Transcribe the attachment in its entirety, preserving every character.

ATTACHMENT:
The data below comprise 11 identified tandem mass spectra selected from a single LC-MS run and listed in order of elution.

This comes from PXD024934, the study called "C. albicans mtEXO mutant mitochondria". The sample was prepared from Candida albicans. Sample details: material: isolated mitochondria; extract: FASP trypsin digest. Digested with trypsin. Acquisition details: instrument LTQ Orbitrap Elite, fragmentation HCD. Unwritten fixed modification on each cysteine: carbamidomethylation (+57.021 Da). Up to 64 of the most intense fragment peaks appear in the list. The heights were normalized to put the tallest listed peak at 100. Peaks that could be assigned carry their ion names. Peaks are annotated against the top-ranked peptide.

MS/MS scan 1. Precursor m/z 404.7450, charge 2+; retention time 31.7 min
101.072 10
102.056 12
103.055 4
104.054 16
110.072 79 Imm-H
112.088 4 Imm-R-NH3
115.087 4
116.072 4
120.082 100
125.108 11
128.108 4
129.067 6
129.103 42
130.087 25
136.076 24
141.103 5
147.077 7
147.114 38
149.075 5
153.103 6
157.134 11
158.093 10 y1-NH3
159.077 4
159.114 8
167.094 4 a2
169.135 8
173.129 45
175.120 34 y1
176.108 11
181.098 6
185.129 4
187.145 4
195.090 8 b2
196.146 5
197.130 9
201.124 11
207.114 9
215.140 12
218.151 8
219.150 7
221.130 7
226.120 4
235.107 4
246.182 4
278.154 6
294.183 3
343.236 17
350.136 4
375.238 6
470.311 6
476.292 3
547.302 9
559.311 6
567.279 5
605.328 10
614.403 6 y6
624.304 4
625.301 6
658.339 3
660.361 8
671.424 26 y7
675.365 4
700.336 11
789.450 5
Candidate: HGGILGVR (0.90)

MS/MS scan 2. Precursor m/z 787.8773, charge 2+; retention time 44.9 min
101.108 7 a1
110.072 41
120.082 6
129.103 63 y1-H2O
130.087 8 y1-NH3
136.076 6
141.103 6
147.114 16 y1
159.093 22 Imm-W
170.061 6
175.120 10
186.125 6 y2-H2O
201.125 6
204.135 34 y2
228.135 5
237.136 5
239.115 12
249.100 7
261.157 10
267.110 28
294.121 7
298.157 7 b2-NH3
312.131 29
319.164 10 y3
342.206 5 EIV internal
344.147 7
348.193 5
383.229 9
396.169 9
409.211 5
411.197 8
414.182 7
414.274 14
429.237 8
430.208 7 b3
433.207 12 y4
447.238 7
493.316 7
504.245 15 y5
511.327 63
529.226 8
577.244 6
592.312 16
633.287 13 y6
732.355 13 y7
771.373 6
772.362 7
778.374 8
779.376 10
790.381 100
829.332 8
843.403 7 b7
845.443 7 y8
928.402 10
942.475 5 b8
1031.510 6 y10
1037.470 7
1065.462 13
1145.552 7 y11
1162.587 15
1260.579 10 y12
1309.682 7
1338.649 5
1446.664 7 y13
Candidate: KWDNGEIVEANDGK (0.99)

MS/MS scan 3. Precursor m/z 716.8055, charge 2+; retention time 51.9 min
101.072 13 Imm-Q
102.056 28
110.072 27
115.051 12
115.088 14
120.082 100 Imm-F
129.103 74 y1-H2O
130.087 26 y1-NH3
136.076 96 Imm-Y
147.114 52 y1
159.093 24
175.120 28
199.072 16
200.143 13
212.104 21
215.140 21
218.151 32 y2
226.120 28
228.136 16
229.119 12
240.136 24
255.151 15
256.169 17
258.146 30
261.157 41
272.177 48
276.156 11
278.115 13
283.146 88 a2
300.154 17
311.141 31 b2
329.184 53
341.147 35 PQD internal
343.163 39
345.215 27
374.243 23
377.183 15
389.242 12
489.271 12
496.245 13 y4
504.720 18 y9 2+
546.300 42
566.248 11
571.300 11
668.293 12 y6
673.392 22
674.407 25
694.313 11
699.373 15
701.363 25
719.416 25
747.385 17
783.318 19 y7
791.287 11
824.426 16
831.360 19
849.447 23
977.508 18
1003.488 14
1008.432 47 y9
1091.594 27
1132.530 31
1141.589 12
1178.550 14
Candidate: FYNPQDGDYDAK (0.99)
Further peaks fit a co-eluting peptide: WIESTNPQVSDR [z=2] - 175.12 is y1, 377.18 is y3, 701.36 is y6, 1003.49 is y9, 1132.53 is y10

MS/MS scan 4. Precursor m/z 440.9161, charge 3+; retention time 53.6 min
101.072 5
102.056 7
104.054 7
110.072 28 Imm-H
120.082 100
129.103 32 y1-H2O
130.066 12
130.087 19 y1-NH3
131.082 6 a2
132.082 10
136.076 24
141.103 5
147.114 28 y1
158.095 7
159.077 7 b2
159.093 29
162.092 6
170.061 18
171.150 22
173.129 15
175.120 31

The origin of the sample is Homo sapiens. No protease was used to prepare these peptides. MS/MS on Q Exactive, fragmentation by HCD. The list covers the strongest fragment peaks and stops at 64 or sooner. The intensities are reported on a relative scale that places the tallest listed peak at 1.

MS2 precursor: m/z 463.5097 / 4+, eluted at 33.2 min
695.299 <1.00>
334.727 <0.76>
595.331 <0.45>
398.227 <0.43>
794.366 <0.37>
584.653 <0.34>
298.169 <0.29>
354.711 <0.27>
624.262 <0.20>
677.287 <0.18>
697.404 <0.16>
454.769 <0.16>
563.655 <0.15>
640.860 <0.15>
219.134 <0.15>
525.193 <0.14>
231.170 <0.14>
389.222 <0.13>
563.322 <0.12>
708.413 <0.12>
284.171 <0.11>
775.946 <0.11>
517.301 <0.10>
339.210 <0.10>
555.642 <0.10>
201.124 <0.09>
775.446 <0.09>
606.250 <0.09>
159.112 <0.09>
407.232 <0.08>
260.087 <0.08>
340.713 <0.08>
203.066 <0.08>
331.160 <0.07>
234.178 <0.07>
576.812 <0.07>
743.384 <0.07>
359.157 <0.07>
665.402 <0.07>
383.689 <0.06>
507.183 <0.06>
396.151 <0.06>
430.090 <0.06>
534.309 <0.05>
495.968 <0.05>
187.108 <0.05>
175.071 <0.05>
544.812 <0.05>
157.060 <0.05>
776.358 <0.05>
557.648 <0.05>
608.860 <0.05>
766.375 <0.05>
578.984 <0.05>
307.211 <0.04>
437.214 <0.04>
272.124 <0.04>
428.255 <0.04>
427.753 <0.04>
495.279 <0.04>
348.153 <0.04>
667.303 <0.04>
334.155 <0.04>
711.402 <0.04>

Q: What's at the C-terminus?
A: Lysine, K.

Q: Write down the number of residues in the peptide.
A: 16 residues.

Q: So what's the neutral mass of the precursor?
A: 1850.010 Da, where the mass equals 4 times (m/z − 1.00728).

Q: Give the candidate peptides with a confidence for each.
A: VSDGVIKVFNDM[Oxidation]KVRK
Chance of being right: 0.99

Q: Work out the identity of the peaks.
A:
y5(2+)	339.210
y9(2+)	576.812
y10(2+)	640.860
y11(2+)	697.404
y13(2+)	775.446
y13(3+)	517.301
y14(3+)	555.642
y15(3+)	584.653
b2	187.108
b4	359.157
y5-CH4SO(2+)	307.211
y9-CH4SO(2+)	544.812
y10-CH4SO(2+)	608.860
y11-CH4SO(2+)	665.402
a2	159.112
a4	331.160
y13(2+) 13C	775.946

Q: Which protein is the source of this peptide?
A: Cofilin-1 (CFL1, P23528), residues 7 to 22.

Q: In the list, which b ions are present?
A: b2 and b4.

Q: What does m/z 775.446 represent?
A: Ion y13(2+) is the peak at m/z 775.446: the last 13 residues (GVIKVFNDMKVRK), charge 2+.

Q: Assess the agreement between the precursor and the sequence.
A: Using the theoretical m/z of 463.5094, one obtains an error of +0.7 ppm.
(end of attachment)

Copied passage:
The data below comprise 11 identified tandem mass spectra selected from a single LC-MS run and listed in order of elution.

This comes from PXD024934, the study called "C. albicans mtEXO mutant mitochondria". The sample was prepared from Candida albicans. Sample details: material: isolated mitochondria; extract: FASP trypsin digest. Digested with trypsin. Acquisition details: instrument LTQ Orbitrap Elite, fragmentation HCD. Unwritten fixed modification on each cysteine: carbamidomethylation (+57.021 Da). Up to 64 of the most intense fragment peaks appear in the list. The heights were normalized to put the tallest listed peak at 100. Peaks that could be assigned carry their ion names. Peaks are annotated against the top-ranked peptide.

MS/MS scan 1. Precursor m/z 404.7450, charge 2+; retention time 31.7 min
101.072 10
102.056 12
103.055 4
104.054 16
110.072 79 Imm-H
112.088 4 Imm-R-NH3
115.087 4
116.072 4
120.082 100
125.108 11
128.108 4
129.067 6
129.103 42
130.087 25
136.076 24
141.103 5
147.077 7
147.114 38
149.075 5
153.103 6
157.134 11
158.093 10 y1-NH3
159.077 4
159.114 8
167.094 4 a2
169.135 8
173.129 45
175.120 34 y1
176.108 11
181.098 6
185.129 4
187.145 4
195.090 8 b2
196.146 5
197.130 9
201.124 11
207.114 9
215.140 12
218.151 8
219.150 7
221.130 7
226.120 4
235.107 4
246.182 4
278.154 6
294.183 3
343.236 17
350.136 4
375.238 6
470.311 6
476.292 3
547.302 9
559.311 6
567.279 5
605.328 10
614.403 6 y6
624.304 4
625.301 6
658.339 3
660.361 8
671.424 26 y7
675.365 4
700.336 11
789.450 5
Candidate: HGGILGVR (0.90)

MS/MS scan 2. Precursor m/z 787.8773, charge 2+; retention time 44.9 min
101.108 7 a1
110.072 41
120.082 6
129.103 63 y1-H2O
130.087 8 y1-NH3
136.076 6
141.103 6
147.114 16 y1
159.093 22 Imm-W
170.061 6
175.120 10
186.125 6 y2-H2O
201.125 6
204.135 34 y2
228.135 5
237.136 5
239.115 12
249.100 7
261.157 10
267.110 28
294.121 7
298.157 7 b2-NH3
312.131 29
319.164 10 y3
342.206 5 EIV internal
344.147 7
348.193 5
383.229 9
396.169 9
409.211 5
411.197 8
414.182 7
414.274 14
429.237 8
430.208 7 b3
433.207 12 y4
447.238 7
493.316 7
504.245 15 y5
511.327 63
529.226 8
577.244 6
592.312 16
633.287 13 y6
732.355 13 y7
771.373 6
772.362 7
778.374 8
779.376 10
790.381 100
829.332 8
843.403 7 b7
845.443 7 y8
928.402 10
942.475 5 b8
1031.510 6 y10
1037.470 7
1065.462 13
1145.552 7 y11
1162.587 15
1260.579 10 y12
1309.682 7
1338.649 5
1446.664 7 y13
Candidate: KWDNGEIVEANDGK (0.99)

MS/MS scan 3. Precursor m/z 716.8055, charge 2+; retention time 51.9 min
101.072 13 Imm-Q
102.056 28
110.072 27
115.051 12
115.088 14
120.082 100 Imm-F
129.103 74 y1-H2O
130.087 26 y1-NH3
136.076 96 Imm-Y
147.114 52 y1
159.093 24
175.120 28
199.072 16
200.143 13
212.104 21
215.140 21
218.151 32 y2
226.120 28
228.136 16
229.119 12
240.136 24
255.151 15
256.169 17
258.146 30
261.157 41
272.177 48
276.156 11
278.115 13
283.146 88 a2
300.154 17
311.141 31 b2
329.184 53
341.147 35 PQD internal
343.163 39
345.215 27
374.243 23
377.183 15
389.242 12
489.271 12
496.245 13 y4
504.720 18 y9 2+
546.300 42
566.248 11
571.300 11
668.293 12 y6
673.392 22
674.407 25
694.313 11
699.373 15
701.363 25
719.416 25
747.385 17
783.318 19 y7
791.287 11
824.426 16
831.360 19
849.447 23
977.508 18
1003.488 14
1008.432 47 y9
1091.594 27
1132.530 31
1141.589 12
1178.550 14
Candidate: FYNPQDGDYDAK (0.99)
Further peaks fit a co-eluting peptide: WIESTNPQVSDR [z=2] - 175.12 is y1, 377.18 is y3, 701.36 is y6, 1003.49 is y9, 1132.53 is y10

MS/MS scan 4. Precursor m/z 440.9161, charge 3+; retention time 53.6 min
101.072 5
102.056 7
104.054 7
110.072 28 Imm-H
120.082 100
129.103 32 y1-H2O
130.066 12
130.087 19 y1-NH3
131.082 6 a2
132.082 10
136.076 24
141.103 5
147.114 28 y1
158.095 7
159.077 7 b2
159.093 29
162.092 6
170.061 18
171.150 22
173.129 15
175.120 31

The origin of the sample is Homo sapiens. No protease was used to prepare these peptides. MS/MS on Q Exactive, fragmentation by HCD. The list covers the strongest fragment peaks and stops at 64 or sooner. The intensities are reported on a relative scale that places the tallest listed peak at 1.

MS2 precursor: m/z 463.5097 / 4+, eluted at 33.2 min
695.299 <1.00>
334.727 <0.76>
595.331 <0.45>
398.227 <0.43>
794.366 <0.37>
584.653 <0.34>
298.169 <0.29>
354.711 <0.27>
624.262 <0.20>
677.287 <0.18>
697.404 <0.16>
454.769 <0.16>
563.655 <0.15>
640.860 <0.15>
219.134 <0.15>
525.193 <0.14>
231.170 <0.14>
389.222 <0.13>
563.322 <0.12>
708.413 <0.12>
284.171 <0.11>
775.946 <0.11>
517.301 <0.10>
339.210 <0.10>
555.642 <0.10>
201.124 <0.09>
775.446 <0.09>
606.250 <0.09>
159.112 <0.09>
407.232 <0.08>
260.087 <0.08>
340.713 <0.08>
203.066 <0.08>
331.160 <0.07>
234.178 <0.07>
576.812 <0.07>
743.384 <0.07>
359.157 <0.07>
665.402 <0.07>
383.689 <0.06>
507.183 <0.06>
396.151 <0.06>
430.090 <0.06>
534.309 <0.05>
495.968 <0.05>
187.108 <0.05>
175.071 <0.05>
544.812 <0.05>
157.060 <0.05>
776.358 <0.05>
557.648 <0.05>
608.860 <0.05>
766.375 <0.05>
578.984 <0.05>
307.211 <0.04>
437.214 <0.04>
272.124 <0.04>
428.255 <0.04>
427.753 <0.04>
495.279 <0.04>
348.153 <0.04>
667.303 <0.04>
334.155 <0.04>
711.402 <0.04>

Q: What's at the C-terminus?
A: Lysine, K.

Q: Write down the number of residues in the peptide.
A: 16 residues.

Q: So what's the neutral mass of the precursor?
A: 1850.010 Da, where the mass equals 4 times (m/z − 1.00728).

Q: Give the candidate peptides with a confidence for each.
A: VSDGVIKVFNDM[Oxidation]KVRK
Chance of being right: 0.99

Q: Work out the identity of the peaks.
A:
y5(2+)	339.210
y9(2+)	576.812
y10(2+)	640.860
y11(2+)	697.404
y13(2+)	775.446
y13(3+)	517.301
y14(3+)	555.642
y15(3+)	584.653
b2	187.108
b4	359.157
y5-CH4SO(2+)	307.211
y9-CH4SO(2+)	544.812
y10-CH4SO(2+)	608.860
y11-CH4SO(2+)	665.402
a2	159.112
a4	331.160
y13(2+) 13C	775.946

Q: Which protein is the source of this peptide?
A: Cofilin-1 (CFL1, P23528), residues 7 to 22.

Q: In the list, which b ions are present?
A: b2 and b4.

Q: What does m/z 775.446 represent?
A: Ion y13(2+) is the peak at m/z 775.446: the last 13 residues (GVIKVFNDMKVRK), charge 2+.

Q: Assess the agreement between the precursor and the sequence.
A: Using the theoretical m/z of 463.5094, one obtains an error of +0.7 ppm.